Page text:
In an AMLSG-CALGB intergroup study,20 AMLs with deletion 9q occurring in the context of a non-complex karyotype were shown to be associated with either CEBPA or NPM1 mutations; the prevalence of CEBPA and NPM1 mutations was 43% and 37% respectively. Notably, CEBPA and NPM1 mutations occurred mutually exclusive, a finding that supports the hypothesis that both CEBPA and NPM1 mutations act as class II mutations which cooperate with a class I mutation affecting an as yet unknown gene on 9q. NPM1 mutations have also been found in up to 20% of cases with trisomy 8. Large patient numbers need to be studied to evaluate the exact prevalence of NPM1 mutations in this cytogenetic subgroup. Such studies may eventually help clarify the enormous clinical heterogeneity seen among patients whose leukemic cells exhibit trisomy 8 as a single abnormality. Finally, in a recent study, RUNX1 gene mutations have been shown to be associated with specific cytogenetic abnormalities.15 Interestingly, in this study 14 out of 14 cases with trisomy 13, 5 out of 9 (56%) cases with trisomy 21, and 10 out of 32 (31%) cases with monosomy 7 exhibited RUNX1 mutations.
Molecular alterations in acute myeloid leukemia with complex karyotype
AML with complex karyotype is commonly defined by the presence of at least 3 acquired chromosome aberrations in the absence of t(8;21), inv(16)/t(16;16), and t(15;17). Complex karyotype AML constitutes 10–12% of all AML, with its incidence increasing with age. So far, little is known about the molecular pathogenesis of these leukemias.21 Notably, complex karyotype AML is characterized by the rare occurrence of balanced chromosomal rearrangements, and also by a low frequency of mutations in NPM1, FLT3, CEBPA, RAS or KIT, which are frequently mutated in other types of AML, suggesting deregulation of other molecular pathways in these cases. In AML with complex karyotype, there is a predominance of chromosomal imbalances, with chromosomal losses occurring more frequently than chromosomal gains.
Over recent years, molecular cytogenetic and array-based techniques have contributed to an improved characterization of these genetic changes.21,22,23 Deletions have been mapped, in order of decreasing frequency, to 5q, 17p, 7q, 18q, 16q, 17q, 12p, 20q, 18p, and 3p, and genomic gains to 8q, 11q, 21q, 22q, 1p, 9p, and 13q. Efforts to identify the target genes of these recurrent genomic losses have been complicated by the fact that these tumors are mostly characterized by large genomic deletions. The TP53 gene is the likely target for losses occurring on 17p; in fact, TP53 gene mutations have been identified in about two-thirds of AML with complex karyotype. Loss of p53 protein function by TP53 mutation is known to result in genetic instability and TP53 inactivation by gene loss or gene mutation may therefore represent one molecular pathway leading to complex genetic changes. Another difficulty in the analysis of chromosomal deletions is that of identifying genes that contribute to tumorigenesis by haploinsufficiency, i.e. the inactivation of a single allele. The value of functional genetic techniques in this regard is illustrated by a recent study in which down-regulation of candidate genes by RNAi was used to identify RPS14 on 5q32 as a causal gene for the 5qsyndrome, a subtype of the myelodysplastic syndromes.24 It is conceivable that other genes located within critical regions of recurrent genomic losses may contribute to leukemogenesis through haploinsufficiency.
The detection of recurrent genomic amplifications by modern techniques, such as array-based comparative genomic hybridization, has led to the identification of genes that are potentially involved in the pathogenesis of cytogenetically complex AML as well as other cytogenetic AML subtypes.21,22 Genes that have been shown to be frequently amplified include members of the ETS gene family, specifically ERG and ETS2 on chromosome 21q, and ETS1 and FLI1 on chromosome band 11q23.3–q24.1. Other recurrent amplifications (candidate genes within amplicons) have been mapped to 8q24 (MYC, TRIB1), 9p24 (JAK2), 11q13.5 (GAB2), 11q23.3 (DDX6, MLL), and 13q12 (CDX2, FLT3, FOXOA1). The frequent finding of chromosomal amplification suggests that oncogene activation through genomic gain is more common in this type of AML than previously thought.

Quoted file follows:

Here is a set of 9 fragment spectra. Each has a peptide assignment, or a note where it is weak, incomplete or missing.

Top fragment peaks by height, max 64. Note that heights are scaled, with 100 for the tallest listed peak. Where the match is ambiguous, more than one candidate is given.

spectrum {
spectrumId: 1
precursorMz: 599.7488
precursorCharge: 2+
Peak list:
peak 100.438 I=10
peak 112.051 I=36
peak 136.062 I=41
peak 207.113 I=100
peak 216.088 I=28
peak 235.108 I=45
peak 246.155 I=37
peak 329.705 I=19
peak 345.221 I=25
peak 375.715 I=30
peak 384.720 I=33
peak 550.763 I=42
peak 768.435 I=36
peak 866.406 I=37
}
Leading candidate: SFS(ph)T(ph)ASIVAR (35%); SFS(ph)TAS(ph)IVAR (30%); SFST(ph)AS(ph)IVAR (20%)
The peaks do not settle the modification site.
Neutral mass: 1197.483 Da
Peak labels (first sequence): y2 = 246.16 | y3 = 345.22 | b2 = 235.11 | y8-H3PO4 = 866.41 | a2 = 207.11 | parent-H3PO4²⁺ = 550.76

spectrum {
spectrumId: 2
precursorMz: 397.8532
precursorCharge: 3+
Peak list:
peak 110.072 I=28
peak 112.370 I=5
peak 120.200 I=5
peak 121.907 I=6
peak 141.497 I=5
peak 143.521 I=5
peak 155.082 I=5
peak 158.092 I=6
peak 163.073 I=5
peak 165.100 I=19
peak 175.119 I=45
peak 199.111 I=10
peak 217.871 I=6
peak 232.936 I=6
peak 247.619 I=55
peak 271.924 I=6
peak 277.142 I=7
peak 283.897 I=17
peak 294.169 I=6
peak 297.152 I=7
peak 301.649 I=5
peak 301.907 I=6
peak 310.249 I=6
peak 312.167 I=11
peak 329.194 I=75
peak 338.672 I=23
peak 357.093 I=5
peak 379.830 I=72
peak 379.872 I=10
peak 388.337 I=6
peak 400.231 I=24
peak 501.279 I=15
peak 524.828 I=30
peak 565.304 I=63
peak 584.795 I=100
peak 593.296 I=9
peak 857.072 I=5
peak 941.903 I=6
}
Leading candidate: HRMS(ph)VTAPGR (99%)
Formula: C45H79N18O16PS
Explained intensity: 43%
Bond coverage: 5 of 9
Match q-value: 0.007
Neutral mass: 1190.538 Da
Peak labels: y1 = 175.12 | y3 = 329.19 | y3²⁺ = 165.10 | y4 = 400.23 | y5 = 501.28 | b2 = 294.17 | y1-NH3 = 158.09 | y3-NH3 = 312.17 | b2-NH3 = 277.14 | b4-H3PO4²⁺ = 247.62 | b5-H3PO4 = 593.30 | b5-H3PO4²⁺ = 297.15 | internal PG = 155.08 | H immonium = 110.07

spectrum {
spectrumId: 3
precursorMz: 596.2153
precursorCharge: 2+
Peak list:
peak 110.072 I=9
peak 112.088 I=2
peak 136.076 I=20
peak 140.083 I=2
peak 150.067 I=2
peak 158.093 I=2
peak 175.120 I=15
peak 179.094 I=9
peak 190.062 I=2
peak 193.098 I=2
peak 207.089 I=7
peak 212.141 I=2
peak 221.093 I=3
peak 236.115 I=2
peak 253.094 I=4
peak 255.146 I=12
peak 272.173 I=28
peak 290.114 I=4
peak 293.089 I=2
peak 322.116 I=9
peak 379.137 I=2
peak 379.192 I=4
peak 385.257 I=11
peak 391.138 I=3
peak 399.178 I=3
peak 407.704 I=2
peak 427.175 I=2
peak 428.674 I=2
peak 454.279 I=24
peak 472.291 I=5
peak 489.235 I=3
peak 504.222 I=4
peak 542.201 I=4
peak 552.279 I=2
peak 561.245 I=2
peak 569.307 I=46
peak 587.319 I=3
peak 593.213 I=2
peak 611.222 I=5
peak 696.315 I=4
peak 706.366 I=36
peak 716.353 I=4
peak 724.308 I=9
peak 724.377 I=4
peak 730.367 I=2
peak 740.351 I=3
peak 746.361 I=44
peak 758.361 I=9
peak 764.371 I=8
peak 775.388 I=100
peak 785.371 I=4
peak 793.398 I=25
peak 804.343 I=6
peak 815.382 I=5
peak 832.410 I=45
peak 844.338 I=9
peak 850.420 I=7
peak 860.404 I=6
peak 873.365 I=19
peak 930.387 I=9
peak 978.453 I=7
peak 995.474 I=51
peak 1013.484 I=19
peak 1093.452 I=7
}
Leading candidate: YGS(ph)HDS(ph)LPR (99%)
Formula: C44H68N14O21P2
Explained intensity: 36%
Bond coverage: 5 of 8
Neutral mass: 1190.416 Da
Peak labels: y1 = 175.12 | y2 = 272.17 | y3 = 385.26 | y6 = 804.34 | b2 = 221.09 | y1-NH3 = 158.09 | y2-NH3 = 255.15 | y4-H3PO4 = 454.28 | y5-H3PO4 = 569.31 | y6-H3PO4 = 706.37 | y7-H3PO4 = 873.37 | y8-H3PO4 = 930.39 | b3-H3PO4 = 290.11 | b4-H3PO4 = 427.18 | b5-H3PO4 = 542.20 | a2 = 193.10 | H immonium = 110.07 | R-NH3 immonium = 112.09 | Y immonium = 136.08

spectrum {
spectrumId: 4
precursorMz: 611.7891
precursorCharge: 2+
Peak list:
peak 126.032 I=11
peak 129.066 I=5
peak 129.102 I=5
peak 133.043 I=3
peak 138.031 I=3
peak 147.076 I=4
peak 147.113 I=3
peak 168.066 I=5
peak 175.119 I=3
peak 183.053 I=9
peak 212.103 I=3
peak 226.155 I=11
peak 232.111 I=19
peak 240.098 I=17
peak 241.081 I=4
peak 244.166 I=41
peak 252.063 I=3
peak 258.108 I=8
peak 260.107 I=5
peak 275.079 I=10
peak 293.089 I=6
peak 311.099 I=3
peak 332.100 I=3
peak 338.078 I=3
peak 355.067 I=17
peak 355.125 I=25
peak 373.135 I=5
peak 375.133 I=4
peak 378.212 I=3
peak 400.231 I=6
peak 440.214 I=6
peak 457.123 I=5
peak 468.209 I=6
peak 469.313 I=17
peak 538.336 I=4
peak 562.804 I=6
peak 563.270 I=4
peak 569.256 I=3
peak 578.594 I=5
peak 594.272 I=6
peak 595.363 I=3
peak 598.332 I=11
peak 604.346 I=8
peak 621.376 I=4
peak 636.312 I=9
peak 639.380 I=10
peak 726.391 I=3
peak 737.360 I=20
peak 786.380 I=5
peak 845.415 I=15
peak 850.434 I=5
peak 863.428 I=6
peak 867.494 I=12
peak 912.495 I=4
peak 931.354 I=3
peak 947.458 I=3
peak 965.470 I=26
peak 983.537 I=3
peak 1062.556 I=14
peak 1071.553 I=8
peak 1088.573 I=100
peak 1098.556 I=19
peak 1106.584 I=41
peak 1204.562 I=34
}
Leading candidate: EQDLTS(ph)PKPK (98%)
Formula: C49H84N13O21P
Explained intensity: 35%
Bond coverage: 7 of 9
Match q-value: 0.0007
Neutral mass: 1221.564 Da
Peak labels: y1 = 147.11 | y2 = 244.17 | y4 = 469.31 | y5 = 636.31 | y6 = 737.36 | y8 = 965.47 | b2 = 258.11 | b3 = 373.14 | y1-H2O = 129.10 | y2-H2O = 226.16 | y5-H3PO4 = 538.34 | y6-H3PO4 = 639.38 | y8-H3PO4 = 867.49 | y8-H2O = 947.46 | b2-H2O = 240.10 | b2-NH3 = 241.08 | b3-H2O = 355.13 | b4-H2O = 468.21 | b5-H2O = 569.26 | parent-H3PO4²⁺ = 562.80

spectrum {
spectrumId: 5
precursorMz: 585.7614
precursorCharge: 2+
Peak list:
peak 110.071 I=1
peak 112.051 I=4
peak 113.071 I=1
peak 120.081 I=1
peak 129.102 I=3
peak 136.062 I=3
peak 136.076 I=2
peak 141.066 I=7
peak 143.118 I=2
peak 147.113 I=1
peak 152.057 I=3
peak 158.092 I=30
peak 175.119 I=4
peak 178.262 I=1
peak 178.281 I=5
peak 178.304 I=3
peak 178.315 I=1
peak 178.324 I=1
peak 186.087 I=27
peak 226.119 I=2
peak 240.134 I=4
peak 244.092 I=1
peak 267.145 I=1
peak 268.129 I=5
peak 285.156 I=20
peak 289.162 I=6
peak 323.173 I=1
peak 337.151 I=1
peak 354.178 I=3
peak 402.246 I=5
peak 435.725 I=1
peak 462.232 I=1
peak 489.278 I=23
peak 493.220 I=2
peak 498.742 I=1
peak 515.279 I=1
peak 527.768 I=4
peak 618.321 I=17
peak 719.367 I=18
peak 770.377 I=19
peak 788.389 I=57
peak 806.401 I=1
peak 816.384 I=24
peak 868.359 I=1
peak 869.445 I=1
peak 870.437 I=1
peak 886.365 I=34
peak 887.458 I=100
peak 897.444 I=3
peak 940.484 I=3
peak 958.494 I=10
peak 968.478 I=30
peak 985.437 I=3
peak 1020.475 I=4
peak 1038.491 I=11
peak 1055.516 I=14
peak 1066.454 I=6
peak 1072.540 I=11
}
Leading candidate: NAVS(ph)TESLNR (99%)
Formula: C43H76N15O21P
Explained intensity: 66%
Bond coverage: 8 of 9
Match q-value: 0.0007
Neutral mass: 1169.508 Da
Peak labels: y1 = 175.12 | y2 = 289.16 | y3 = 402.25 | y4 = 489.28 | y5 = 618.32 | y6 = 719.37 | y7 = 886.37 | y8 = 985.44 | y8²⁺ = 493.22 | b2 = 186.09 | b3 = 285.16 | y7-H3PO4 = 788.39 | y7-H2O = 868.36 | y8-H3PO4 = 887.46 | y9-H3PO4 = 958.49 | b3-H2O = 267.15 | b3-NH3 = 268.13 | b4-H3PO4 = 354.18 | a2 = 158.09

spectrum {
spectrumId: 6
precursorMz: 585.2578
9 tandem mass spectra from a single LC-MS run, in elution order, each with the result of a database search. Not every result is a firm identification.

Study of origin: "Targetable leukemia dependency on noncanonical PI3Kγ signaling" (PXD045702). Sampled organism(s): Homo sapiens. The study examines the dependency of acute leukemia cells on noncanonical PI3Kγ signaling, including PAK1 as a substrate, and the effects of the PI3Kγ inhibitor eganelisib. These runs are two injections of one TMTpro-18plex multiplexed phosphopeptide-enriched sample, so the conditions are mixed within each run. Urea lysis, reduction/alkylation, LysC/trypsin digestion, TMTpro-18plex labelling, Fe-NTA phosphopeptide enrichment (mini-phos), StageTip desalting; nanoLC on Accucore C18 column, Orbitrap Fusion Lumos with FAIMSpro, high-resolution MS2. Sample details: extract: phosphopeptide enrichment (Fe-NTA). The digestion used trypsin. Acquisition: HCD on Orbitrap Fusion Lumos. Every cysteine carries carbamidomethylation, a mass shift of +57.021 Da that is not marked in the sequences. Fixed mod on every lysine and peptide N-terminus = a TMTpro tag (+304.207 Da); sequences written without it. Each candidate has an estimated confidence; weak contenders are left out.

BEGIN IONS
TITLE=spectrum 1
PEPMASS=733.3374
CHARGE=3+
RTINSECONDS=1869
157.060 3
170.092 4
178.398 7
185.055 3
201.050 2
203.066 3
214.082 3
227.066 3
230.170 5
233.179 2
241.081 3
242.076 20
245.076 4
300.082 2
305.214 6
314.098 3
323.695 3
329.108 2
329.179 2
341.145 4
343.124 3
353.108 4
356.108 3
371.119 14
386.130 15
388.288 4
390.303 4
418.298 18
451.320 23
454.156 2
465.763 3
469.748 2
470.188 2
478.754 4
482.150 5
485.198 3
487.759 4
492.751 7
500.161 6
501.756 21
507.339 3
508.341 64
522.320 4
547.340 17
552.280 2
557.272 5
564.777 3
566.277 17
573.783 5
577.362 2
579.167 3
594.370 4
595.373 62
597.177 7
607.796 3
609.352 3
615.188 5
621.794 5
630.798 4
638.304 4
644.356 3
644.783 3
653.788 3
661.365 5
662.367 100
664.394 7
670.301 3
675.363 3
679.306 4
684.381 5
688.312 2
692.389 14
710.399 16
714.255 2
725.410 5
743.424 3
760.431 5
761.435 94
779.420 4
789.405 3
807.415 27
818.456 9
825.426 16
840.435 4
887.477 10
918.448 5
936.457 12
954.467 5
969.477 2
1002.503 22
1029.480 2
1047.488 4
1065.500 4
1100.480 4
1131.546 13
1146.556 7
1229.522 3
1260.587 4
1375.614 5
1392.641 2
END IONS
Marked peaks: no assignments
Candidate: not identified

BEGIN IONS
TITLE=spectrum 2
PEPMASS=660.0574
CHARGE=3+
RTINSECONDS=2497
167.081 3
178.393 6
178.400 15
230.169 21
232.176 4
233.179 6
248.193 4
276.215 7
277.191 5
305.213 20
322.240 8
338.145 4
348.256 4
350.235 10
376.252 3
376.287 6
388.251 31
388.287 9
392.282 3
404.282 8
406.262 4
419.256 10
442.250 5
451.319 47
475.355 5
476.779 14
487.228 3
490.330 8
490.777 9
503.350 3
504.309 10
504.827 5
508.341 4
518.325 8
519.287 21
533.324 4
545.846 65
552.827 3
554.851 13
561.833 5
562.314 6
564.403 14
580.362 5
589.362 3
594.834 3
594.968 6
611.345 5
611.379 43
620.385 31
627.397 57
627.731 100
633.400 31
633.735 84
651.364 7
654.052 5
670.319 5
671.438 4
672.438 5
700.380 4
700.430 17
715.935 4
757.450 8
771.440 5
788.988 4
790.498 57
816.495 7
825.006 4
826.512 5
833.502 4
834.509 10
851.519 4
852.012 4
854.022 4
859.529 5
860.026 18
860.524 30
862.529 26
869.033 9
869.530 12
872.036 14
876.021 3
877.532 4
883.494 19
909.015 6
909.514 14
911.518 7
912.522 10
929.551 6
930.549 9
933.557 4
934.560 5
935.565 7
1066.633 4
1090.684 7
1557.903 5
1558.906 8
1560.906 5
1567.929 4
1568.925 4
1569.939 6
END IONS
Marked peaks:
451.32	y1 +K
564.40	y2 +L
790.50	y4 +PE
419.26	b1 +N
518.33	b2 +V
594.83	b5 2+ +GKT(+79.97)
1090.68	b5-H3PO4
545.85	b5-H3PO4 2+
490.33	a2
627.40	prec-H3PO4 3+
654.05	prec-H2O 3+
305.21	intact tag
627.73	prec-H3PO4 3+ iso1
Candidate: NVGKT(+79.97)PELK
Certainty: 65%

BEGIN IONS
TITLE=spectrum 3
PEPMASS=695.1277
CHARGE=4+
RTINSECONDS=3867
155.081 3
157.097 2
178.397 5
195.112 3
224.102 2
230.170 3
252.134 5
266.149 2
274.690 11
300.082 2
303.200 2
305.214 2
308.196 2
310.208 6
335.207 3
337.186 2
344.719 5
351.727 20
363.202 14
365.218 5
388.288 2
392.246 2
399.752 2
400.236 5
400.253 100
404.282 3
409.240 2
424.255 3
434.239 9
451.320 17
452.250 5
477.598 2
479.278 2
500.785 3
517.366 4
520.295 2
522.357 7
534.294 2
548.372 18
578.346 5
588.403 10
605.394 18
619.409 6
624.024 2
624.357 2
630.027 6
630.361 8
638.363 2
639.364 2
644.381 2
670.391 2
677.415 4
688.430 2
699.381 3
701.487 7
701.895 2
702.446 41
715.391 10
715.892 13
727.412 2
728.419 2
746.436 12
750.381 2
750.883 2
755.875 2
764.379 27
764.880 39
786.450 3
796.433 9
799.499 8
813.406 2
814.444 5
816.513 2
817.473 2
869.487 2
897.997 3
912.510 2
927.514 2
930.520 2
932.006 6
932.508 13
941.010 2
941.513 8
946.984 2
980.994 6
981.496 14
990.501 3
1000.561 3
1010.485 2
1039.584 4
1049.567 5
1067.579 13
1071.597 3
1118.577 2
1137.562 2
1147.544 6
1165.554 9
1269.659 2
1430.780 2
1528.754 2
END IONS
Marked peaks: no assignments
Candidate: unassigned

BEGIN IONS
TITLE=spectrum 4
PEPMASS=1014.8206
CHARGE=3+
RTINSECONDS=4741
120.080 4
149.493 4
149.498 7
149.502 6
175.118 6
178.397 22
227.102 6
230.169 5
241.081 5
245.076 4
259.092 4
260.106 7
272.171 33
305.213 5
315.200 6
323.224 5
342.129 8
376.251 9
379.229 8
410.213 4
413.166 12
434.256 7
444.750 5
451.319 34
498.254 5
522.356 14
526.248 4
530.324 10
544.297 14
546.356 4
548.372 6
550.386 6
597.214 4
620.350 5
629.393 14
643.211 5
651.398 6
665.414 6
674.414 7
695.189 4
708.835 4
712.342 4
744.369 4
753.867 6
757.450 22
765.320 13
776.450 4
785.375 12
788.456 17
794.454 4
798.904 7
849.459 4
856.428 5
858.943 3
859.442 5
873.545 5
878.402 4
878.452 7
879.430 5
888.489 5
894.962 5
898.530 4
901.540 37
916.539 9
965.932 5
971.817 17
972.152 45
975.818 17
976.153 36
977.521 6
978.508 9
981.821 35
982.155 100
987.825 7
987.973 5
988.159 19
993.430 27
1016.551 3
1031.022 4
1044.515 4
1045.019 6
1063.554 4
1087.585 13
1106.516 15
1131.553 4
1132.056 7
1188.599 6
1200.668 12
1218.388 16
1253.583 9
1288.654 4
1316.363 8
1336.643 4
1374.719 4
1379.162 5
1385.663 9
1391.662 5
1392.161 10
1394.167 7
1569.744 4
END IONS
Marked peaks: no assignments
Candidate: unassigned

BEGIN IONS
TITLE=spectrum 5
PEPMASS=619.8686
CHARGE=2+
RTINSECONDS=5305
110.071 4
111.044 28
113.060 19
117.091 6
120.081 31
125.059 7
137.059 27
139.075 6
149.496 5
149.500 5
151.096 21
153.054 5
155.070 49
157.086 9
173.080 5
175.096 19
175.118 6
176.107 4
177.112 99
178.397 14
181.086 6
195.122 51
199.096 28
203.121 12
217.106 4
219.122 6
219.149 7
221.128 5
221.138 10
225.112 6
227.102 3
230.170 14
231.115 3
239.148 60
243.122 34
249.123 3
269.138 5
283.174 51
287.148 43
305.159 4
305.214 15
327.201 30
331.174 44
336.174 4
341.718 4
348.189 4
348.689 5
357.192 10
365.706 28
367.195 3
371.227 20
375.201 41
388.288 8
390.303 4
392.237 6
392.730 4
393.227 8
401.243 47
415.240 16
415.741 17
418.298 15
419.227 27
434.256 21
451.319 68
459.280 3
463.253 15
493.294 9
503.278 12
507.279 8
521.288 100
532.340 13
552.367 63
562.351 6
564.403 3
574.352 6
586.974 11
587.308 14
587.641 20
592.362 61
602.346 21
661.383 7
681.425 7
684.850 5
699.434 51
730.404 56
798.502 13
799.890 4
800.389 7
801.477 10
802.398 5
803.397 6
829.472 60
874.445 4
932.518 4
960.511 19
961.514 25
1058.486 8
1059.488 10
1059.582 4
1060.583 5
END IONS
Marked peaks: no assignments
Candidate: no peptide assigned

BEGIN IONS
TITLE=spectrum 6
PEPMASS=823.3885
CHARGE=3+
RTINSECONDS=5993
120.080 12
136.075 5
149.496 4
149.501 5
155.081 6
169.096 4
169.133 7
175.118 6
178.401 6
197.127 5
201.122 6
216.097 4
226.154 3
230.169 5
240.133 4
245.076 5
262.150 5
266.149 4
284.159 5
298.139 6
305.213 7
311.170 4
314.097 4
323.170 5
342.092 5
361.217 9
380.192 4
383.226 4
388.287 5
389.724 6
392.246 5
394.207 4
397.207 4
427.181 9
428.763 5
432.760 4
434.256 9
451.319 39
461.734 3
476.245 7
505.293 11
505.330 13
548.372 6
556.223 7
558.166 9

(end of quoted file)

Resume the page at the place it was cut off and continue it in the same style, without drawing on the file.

Important discoveries have been made over recent years that have contributed to a better understanding of the molecular pathogenesis and to a refinement of the classification of AML. Furthermore, mutations in genes such as NPM1, FLT3 or CEBPA have been shown to provide important prognostic information, and it is now recommended to include mutation analysis of these genes in the initial diagnostic work-up of a patient with AML, at least in the context of a clinical trial.
Nevertheless, we have only just begun to unravel the enormous genetic diversity of AML. The constant improvements in genomics technology will lead to the identification of additional genetic changes and novel mechanisms of leukemogenesis. The introduction of genome-wide single nucleotide polymorphism based mapping arrays has led to the identification of a novel mechanism of leukemogenesis involved in AML, partial uniparental disomy, that has been shown to occur in up to 20% of AML cases at the time of diagnosis. In addition, high-throughput DNA sequence analysis in large numbers of primary patient samples will become possible at an affordable cost, which may ultimately result in the development of comprehensive, disease and allele-specific gene mutation profiling strategies. Finally, innovative functional genetic approaches, such as large-scale RNA interference screens, have great potential for the identification of novel cancer genes. It is hoped that the data resulting from these studies will also eventually lead to the development of successful molecular targeted therapies.
Supported in part by grants 01GI9981 [Network of Competence Acute and Chronic Leukemias], 01KG0605 [IPD-Meta-Analysis: A model-based hierarchical prognostic system for adult patients with acute myeloid leukemia (AML)] from the Bundesministerium für Bildung und Forschung (BMBF), Germany, the Deutsche José Carreras Leukämie-Stiftung (DJCLS R 06/06v), and the Else Kröner-Fresenius-Stiftung (P38/05//A49/05//F03). We thank Dr. Stefan Fröhling, Dr. Richard F. Schlenk, Dr. Verena Gaidzik and Dr. Sabine Kayser for their critical reading of the manuscript.